Arguably, the most positive aspect of the Scottish referendum debate was the engagement of young people in politics and the message this sent out to those who normally see young people in the context of negative stories. By allowing 16-17 year old’s to vote we can clearly see that this increased the levels of political literacy and engagement; over 80% of young people in Scotland were registered to vote. Among my friends I certainly saw an intense passion for each position of the debate.

Recently the Welsh government praised Blaenau Gwent Council for their pro-active approach to participation in its borough and have been subsequently invited to share good practice for this service across Wales due to its success. A grand council was established to enable young people to voice their views and access information on issues that affect them. This has links to the National Youth Advocacy Service and Talk It Up – a successful youth forum within Blaenau Gwent.

According to a joint report by Cardiff University, the Institute for Welsh Affairs and Tomorrow Wales the majority of young people in Wales are more likely to vote don’t know to devolution. But what if a referendum was take place immediately here in Wales, would we see the same results? When young people are empowered through access to information this will certainly be more likely.

Image originally taken from The Telegraph website.

Image originally taken from The Guardian Website.

 

Therefore, the clarity of over what is and what isn’t devolved to Wales is urgently required. On this issue a Welsh government spokesperson stated “We want Wales to be a vibrant democracy which fully engages with all parts of society, including young people” Here, the complexity of the current settlement is a barrier. Perhaps this could be solved by taking inspiration from Blaenau Gwent Council through enabling more participation in the decision-making process.

It is vital for the success of any future implications of the Scottish Independence referendum that young people are provided the opportunity to be part of it. Through the Scottish referendum they have clearly earned the right for their voice to be heard and demonstrated how significant it can be if they are empowered.

I knew that it wasn’t going to be easy to find a job after graduating from studying Graphic Communication at Cardiff Metropolitan University. It turns out that my CV or the covering letters I wrote weren’t the biggest problem, indeed I got to the interview stage for several internships I applied for. My communication difficulties/social anxiety and lack of interview skills and experience was, however. The problem was that I had plenty to talk about but I just couldn’t get it out. Despite this I was determined to keep myself busy and not give up.

Before I joined the Graduate Academy I was doing quite a lot of volunteering, unpaid writing work for various youth initiative’s such as the 99% Youth Initiative and some freelance work for the organisation, the Found Generation. The main subjects of my writing were and still are, current affairs, social and youth issues. I was also involved with the Prince’s Trust Fairbridge programme where I participated in group activities such as ice-climbing. Though these experiences helped to build my confidence, I was aware that I needed to undertake more personal development on a professional level.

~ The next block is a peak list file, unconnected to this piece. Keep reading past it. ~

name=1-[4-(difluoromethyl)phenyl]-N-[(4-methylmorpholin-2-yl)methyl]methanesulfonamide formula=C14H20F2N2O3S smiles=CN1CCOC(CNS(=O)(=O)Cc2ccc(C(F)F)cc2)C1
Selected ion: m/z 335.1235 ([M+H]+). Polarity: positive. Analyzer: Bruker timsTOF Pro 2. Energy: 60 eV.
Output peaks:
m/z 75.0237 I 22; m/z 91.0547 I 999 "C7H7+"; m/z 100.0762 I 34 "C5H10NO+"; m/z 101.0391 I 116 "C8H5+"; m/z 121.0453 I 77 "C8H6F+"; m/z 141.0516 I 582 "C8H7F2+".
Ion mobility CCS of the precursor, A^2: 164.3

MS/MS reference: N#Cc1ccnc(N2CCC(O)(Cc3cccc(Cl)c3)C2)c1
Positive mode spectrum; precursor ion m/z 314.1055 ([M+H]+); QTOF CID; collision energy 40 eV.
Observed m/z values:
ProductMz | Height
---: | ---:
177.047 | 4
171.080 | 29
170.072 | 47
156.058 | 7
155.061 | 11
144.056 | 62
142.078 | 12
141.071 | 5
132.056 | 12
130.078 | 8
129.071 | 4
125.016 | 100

I came across the Academy when one of the career advisors at Cardiff Metropolitan University suggested I consider applying. After reading into it the course seemed like the perfect opportunity to advance my career prospects. My main aim of joining was to improve my interpersonal skills as, despite my significant progress, I still found it quite hard in social situations. Furthermore, I knew the ILM Level 4 Leadership and Management award would help me stand out in a competitive jobs market while giving me valuable professional knowledge and awareness.

My Graduate Academy Work Placement

During my work placement at Cathays community centre my role was to assist the Publicity Officer in creating a newsletter, assisting with other publicity material and social media. During my time I was also able to contribute towards a business plan for the re-development of the centre’s cafe by working with the Development Officer. This involved researching other cafes in the surrounding area for analysis. This was very useful as I was directly applying theory I learned to a working environment and I had the impression that the Development Officer was very appreciative of the help I gave her.

What I Have Gained

As a result of the course I have more confidence in my abilities and skills. By identifying my values I am now more aware of my strengths and able to communicate them clearly in interviews or similar situations, which means I also have clearer future aims. The opportunity to interact with groups of other young people as part of my work placement, many who required support, very much helped me develop my social skills.  Above all, I thoroughly enjoyed meeting everyone else who was on the course and working with them. I was genuinely sad to see everyone go their separate ways when the final conference at Lampeter campus ended. The support and positive feedback both they and tutors gave me is something I will always be very thankful for.

My Future Plans

I now hope to undergo another placement at Mind’s media team in Cardiff, SNAP Cymru, or continue my role with the Found Generation. In the future, I am aiming towards a job in a communications role or in copywriting. I also want to continue to develop my writing through maintaining my blog and continuing to write for the 99% Youth Initiative, the Found Generation and the Cardiff Times.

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